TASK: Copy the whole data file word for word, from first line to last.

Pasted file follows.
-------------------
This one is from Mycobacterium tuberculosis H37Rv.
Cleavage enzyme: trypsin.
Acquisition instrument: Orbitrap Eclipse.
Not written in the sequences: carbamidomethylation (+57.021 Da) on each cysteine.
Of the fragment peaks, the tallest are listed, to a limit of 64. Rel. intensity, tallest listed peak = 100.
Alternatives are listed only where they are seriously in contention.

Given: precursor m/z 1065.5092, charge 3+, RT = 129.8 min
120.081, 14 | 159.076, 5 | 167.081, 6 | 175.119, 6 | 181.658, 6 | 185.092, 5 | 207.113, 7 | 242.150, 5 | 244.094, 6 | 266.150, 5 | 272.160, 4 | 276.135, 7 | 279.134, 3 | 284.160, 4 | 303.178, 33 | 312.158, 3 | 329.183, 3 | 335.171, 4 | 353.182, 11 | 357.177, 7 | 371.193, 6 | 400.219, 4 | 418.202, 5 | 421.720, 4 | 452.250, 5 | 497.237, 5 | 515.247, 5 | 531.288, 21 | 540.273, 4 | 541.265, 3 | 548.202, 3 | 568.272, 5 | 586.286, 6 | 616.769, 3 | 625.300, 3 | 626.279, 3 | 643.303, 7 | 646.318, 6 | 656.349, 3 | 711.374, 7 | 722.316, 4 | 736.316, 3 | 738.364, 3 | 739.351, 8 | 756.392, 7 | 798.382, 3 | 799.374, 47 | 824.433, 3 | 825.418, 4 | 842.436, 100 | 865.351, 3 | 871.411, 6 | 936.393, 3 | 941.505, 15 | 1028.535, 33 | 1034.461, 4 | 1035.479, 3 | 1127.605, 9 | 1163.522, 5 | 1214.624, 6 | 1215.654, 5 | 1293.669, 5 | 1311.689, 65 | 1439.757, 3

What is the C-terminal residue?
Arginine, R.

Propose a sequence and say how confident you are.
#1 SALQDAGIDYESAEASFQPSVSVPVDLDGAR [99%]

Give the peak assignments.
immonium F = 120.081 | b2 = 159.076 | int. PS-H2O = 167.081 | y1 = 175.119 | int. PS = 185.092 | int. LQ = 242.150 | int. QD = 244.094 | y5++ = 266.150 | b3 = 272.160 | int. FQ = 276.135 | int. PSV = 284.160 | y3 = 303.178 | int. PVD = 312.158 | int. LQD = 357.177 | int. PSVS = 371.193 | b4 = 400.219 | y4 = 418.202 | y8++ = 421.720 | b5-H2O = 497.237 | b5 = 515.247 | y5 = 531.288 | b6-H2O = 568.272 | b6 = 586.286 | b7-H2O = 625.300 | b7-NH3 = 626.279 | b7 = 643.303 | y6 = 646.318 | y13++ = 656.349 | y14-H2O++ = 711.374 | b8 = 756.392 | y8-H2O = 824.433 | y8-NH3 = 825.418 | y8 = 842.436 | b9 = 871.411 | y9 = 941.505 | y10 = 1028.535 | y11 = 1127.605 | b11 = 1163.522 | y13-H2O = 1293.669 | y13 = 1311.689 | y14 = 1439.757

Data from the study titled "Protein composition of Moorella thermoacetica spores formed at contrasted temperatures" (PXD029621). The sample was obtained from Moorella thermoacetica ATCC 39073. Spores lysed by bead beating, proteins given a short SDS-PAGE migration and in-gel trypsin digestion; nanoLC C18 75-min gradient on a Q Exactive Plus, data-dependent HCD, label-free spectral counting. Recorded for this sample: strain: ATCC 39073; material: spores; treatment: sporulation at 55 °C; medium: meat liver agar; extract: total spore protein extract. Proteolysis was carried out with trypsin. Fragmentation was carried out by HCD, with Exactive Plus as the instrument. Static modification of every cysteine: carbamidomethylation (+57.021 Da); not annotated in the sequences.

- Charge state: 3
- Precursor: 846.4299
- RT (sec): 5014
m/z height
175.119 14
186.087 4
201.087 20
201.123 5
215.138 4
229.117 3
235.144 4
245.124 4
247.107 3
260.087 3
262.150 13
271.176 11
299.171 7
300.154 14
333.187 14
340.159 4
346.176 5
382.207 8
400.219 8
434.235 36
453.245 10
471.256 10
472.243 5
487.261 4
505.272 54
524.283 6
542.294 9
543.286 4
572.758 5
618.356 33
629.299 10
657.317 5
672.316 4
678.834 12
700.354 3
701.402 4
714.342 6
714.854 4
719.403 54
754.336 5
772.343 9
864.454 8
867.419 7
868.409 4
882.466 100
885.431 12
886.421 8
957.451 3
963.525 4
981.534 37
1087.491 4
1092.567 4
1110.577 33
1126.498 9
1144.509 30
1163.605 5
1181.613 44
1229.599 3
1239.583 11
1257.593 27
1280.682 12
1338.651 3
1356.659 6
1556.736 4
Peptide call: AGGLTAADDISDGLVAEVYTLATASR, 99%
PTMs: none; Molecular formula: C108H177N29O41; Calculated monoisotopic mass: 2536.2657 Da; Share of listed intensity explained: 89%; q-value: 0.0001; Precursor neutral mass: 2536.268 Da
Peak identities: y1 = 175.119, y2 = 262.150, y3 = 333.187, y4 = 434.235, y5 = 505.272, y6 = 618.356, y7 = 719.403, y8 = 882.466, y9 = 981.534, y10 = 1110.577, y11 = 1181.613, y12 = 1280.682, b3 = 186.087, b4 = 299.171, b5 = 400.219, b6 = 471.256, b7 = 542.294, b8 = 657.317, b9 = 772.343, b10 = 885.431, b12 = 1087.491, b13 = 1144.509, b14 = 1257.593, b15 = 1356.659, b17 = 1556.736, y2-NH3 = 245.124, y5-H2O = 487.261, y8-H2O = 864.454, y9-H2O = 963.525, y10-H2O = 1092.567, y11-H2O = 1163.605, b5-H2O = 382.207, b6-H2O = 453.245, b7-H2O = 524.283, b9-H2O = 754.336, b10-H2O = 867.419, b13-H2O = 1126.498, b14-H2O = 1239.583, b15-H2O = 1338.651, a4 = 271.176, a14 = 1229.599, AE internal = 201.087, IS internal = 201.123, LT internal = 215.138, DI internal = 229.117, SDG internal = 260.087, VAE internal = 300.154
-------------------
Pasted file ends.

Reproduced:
This one is from Mycobacterium tuberculosis H37Rv.
Cleavage enzyme: trypsin.
Acquisition instrument: Orbitrap Eclipse.
Not written in the sequences: carbamidomethylation (+57.021 Da) on each cysteine.
Of the fragment peaks, the tallest are listed, to a limit of 64. Rel. intensity, tallest listed peak = 100.
Alternatives are listed only where they are seriously in contention.

Given: precursor m/z 1065.5092, charge 3+, RT = 129.8 min
120.081, 14 | 159.076, 5 | 167.081, 6 | 175.119, 6 | 181.658, 6 | 185.092, 5 | 207.113, 7 | 242.150, 5 | 244.094, 6 | 266.150, 5 | 272.160, 4 | 276.135, 7 | 279.134, 3 | 284.160, 4 | 303.178, 33 | 312.158, 3 | 329.183, 3 | 335.171, 4 | 353.182, 11 | 357.177, 7 | 371.193, 6 | 400.219, 4 | 418.202, 5 | 421.720, 4 | 452.250, 5 | 497.237, 5 | 515.247, 5 | 531.288, 21 | 540.273, 4 | 541.265, 3 | 548.202, 3 | 568.272, 5 | 586.286, 6 | 616.769, 3 | 625.300, 3 | 626.279, 3 | 643.303, 7 | 646.318, 6 | 656.349, 3 | 711.374, 7 | 722.316, 4 | 736.316, 3 | 738.364, 3 | 739.351, 8 | 756.392, 7 | 798.382, 3 | 799.374, 47 | 824.433, 3 | 825.418, 4 | 842.436, 100 | 865.351, 3 | 871.411, 6 | 936.393, 3 | 941.505, 15 | 1028.535, 33 | 1034.461, 4 | 1035.479, 3 | 1127.605, 9 | 1163.522, 5 | 1214.624, 6 | 1215.654, 5 | 1293.669, 5 | 1311.689, 65 | 1439.757, 3

What is the C-terminal residue?
Arginine, R.

Propose a sequence and say how confident you are.
#1 SALQDAGIDYESAEASFQPSVSVPVDLDGAR [99%]

Give the peak assignments.
immonium F = 120.081 | b2 = 159.076 | int. PS-H2O = 167.081 | y1 = 175.119 | int. PS = 185.092 | int. LQ = 242.150 | int. QD = 244.094 | y5++ = 266.150 | b3 = 272.160 | int. FQ = 276.135 | int. PSV = 284.160 | y3 = 303.178 | int. PVD = 312.158 | int. LQD = 357.177 | int. PSVS = 371.193 | b4 = 400.219 | y4 = 418.202 | y8++ = 421.720 | b5-H2O = 497.237 | b5 = 515.247 | y5 = 531.288 | b6-H2O = 568.272 | b6 = 586.286 | b7-H2O = 625.300 | b7-NH3 = 626.279 | b7 = 643.303 | y6 = 646.318 | y13++ = 656.349 | y14-H2O++ = 711.374 | b8 = 756.392 | y8-H2O = 824.433 | y8-NH3 = 825.418 | y8 = 842.436 | b9 = 871.411 | y9 = 941.505 | y10 = 1028.535 | y11 = 1127.605 | b11 = 1163.522 | y13-H2O = 1293.669 | y13 = 1311.689 | y14 = 1439.757

Data from the study titled "Protein composition of Moorella thermoacetica spores formed at contrasted temperatures" (PXD029621). The sample was obtained from Moorella thermoacetica ATCC 39073. Spores lysed by bead beating, proteins given a short SDS-PAGE migration and in-gel trypsin digestion; nanoLC C18 75-min gradient on a Q Exactive Plus, data-dependent HCD, label-free spectral counting. Recorded for this sample: strain: ATCC 39073; material: spores; treatment: sporulation at 55 °C; medium: meat liver agar; extract: total spore protein extract. Proteolysis was carried out with trypsin. Fragmentation was carried out by HCD, with Exactive Plus as the instrument. Static modification of every cysteine: carbamidomethylation (+57.021 Da); not annotated in the sequences.

- Charge state: 3
- Precursor: 846.4299
- RT (sec): 5014
m/z height
175.119 14
186.087 4
201.087 20
201.123 5
215.138 4
229.117 3
235.144 4
245.124 4
247.107 3
260.087 3
262.150 13
271.176 11
299.171 7
300.154 14
333.187 14
340.159 4
346.176 5
382.207 8
400.219 8
434.235 36
453.245 10
471.256 10
472.243 5
487.261 4
505.272 54
524.283 6
542.294 9
543.286 4
572.758 5
618.356 33
629.299 10
657.317 5
672.316 4
678.834 12
700.354 3
701.402 4
714.342 6
714.854 4
719.403 54
754.336 5
772.343 9
864.454 8
867.419 7
868.409 4
882.466 100
885.431 12
886.421 8
957.451 3
963.525 4
981.534 37
1087.491 4
1092.567 4
1110.577 33
1126.498 9
1144.509 30
1163.605 5
1181.613 44
1229.599 3
1239.583 11
1257.593 27
1280.682 12
1338.651 3
1356.659 6
1556.736 4
Peptide call: AGGLTAADDISDGLVAEVYTLATASR, 99%
PTMs: none; Molecular formula: C108H177N29O41; Calculated monoisotopic mass: 2536.2657 Da; Share of listed intensity explained: 89%; q-value: 0.0001; Precursor neutral mass: 2536.268 Da
Peak identities: y1 = 175.119, y2 = 262.150, y3 = 333.187, y4 = 434.235, y5 = 505.272, y6 = 618.356, y7 = 719.403, y8 = 882.466, y9 = 981.534, y10 = 1110.577, y11 = 1181.613, y12 = 1280.682, b3 = 186.087, b4 = 299.171, b5 = 400.219, b6 = 471.256, b7 = 542.294, b8 = 657.317, b9 = 772.343, b10 = 885.431, b12 = 1087.491, b13 = 1144.509, b14 = 1257.593, b15 = 1356.659, b17 = 1556.736, y2-NH3 = 245.124, y5-H2O = 487.261, y8-H2O = 864.454, y9-H2O = 963.525, y10-H2O = 1092.567, y11-H2O = 1163.605, b5-H2O = 382.207, b6-H2O = 453.245, b7-H2O = 524.283, b9-H2O = 754.336, b10-H2O = 867.419, b13-H2O = 1126.498, b14-H2O = 1239.583, b15-H2O = 1338.651, a4 = 271.176, a14 = 1229.599, AE internal = 201.087, IS internal = 201.123, LT internal = 215.138, DI internal = 229.117, SDG internal = 260.087, VAE internal = 300.154